On its blog, the Stanford Social Innovation Review publishes an ongoing series about the value of strategic planning and evaluation in philanthropy. In the most recent of the series, Redstone’s Ivan Barkhorn shares three lessons he’s learned from his years of working in philanthropy.

“Thirteen years ago, I encountered the many faces of a complex social issue for the first time,” Ivan writes. “I was in Brazil to help with a project to balance development and conservation in the Amazon. There, I met residents of indigenous communities, rubber tappers, government technocrats, soy farmers, foreign donors, small landholders, and committed conservationists—together, they represented dozens of perspectives and interests.” Read the whole post here.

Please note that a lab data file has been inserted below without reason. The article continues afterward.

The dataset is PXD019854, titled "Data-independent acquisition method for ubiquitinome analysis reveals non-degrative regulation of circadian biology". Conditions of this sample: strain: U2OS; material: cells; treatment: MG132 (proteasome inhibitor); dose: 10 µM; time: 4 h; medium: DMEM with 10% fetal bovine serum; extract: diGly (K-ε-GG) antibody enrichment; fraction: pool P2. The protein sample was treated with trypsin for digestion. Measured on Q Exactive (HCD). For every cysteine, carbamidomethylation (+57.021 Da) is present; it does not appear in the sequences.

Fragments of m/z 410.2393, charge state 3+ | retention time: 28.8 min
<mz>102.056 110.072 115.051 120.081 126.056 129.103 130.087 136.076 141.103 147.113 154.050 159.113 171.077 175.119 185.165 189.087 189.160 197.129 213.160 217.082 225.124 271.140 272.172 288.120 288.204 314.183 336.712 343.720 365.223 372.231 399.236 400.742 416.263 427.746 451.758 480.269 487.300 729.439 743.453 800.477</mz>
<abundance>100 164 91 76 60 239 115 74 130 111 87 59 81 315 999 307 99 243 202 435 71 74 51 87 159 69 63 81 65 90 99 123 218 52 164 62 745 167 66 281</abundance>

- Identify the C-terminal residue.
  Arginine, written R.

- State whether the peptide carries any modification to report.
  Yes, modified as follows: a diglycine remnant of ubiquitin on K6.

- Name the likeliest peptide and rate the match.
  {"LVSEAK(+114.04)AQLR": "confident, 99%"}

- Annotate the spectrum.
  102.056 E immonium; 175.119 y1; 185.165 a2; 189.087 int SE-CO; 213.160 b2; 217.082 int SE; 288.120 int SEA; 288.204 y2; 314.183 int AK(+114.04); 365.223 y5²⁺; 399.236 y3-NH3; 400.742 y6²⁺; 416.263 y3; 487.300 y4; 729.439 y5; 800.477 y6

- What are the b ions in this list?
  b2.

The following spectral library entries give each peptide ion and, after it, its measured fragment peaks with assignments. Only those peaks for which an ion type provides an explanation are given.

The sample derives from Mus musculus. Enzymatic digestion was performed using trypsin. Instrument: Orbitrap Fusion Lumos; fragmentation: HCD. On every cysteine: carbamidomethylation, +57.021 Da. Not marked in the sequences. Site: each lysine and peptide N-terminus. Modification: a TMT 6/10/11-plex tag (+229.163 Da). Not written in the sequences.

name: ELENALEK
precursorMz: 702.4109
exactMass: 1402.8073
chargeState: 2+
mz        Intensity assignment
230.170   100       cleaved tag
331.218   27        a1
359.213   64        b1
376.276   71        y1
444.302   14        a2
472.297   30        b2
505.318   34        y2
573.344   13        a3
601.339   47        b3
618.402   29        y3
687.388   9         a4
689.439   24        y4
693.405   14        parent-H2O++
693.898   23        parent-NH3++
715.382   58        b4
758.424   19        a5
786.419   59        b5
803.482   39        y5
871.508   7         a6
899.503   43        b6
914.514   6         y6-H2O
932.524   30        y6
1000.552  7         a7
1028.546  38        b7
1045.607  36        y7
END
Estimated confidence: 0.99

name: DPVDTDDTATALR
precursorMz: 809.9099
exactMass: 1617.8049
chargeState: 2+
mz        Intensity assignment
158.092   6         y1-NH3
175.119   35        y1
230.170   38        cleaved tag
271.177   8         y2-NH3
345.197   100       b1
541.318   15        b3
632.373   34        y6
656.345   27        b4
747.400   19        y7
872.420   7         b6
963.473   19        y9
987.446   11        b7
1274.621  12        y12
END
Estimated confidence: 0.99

Previous bloggers have been Phil Buchanan, president of The Center for Effective Philanthropy and Fay Twersky, director of the effective philanthropy group at The William and Flora Hewlett Foundation.

    About the Author
  • Ivan Barkhorn

    Ivan founded Redstone over 17 years ago to help innovative social sector leaders achieve ambitious goals.